Cold brew coffee rose in popularity a few years back and, much like cold-pressed juice, we believe it is here to stay. Most people enjoy their coffee hot, but having cold brew at your fingertips enables you to enjoy coffee on the hottest of days. Some even enjoy cold brew all year round.
Cold Brew -v- Iced Coffee
Cold brew is more popular than iced coffee due to the difference in taste and acidity. The acidity is lower due to it being brewed with cold water for anywhere between 8-12 hours.
- 1 litre of cold, filtered water (or 600ml, dependong in the size of your Mizudashi)
- The Mizudashi: Hario Cold Brewer
- 80 grams of freshly ground, roasted organic Quest coffee. If you are using the 600ml Mizudashi, then you would add 50 grams of freshly ground coffee. You can adjust this according to taste.
It is really important to use filtered water. Coffee is over 98% water and, if you use ordinary tap water, the flavour would be adversely affected.
- Grind your coffee; the grind should be between medium and course. If you use a finer grind, you will end up with sediment in your brew. Click here to see why we prefer grinding coffee on demand.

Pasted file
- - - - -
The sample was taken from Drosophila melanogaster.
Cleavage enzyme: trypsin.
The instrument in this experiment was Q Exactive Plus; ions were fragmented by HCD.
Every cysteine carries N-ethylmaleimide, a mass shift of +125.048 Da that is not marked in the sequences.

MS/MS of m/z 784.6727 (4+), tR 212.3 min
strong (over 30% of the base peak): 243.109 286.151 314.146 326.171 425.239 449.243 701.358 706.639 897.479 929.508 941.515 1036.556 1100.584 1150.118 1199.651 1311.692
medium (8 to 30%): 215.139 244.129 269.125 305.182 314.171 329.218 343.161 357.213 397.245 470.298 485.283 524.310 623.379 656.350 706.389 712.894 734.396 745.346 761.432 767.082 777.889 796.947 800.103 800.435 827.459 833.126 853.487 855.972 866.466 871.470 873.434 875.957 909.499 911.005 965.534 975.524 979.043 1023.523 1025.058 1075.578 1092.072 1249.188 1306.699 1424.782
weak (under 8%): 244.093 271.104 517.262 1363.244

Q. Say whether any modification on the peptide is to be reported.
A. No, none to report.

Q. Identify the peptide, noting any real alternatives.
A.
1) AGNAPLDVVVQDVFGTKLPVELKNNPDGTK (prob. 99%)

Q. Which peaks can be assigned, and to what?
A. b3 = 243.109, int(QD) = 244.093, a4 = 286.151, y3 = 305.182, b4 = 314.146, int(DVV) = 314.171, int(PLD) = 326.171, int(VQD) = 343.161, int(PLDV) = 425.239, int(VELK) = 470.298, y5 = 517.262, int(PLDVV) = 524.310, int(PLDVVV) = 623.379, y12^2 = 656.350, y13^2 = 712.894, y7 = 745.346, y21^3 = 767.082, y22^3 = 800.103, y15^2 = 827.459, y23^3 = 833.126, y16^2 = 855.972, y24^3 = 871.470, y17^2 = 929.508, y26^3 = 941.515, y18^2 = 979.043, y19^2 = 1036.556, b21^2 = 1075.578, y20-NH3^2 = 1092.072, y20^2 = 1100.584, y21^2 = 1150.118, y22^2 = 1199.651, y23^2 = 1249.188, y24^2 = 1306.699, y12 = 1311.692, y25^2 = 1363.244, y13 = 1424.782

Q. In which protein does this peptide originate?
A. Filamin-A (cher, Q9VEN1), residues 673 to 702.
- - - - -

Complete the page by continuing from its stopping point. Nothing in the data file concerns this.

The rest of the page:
- Pour in the filtered water, allowing time for the water to soak the grinds.
- Leave it to brew between 8-12 hours. Most people prefer to allow it to brew for 12 hours. The longer you steep, the more flavour your coffee will have. Some say that leaving it to steep for 24 hours will extract all the flavours to a maximum level. It’s up to you really.
- Remove the basket and pour the cold brew into a cup with ice. As it is a coffee concentrate, using ice brings the coffee closer to the flavour we are used to.
The 1ltr Mizudashi will make 8 cups of coffee and the 600ml Mizudashi will make 5 cups. Your cold brew will last up to about 1 week in the refrigerator also. The Mizudashi is definitely one of those ‘must have’ brewers. Not only does it deliver a rich and flavoursome cold coffee with limited acidity, but it looks sleek and elegant too.
Here is a cool ‘how to’ video from our friends at Hario.
Written by Therese Glowaski.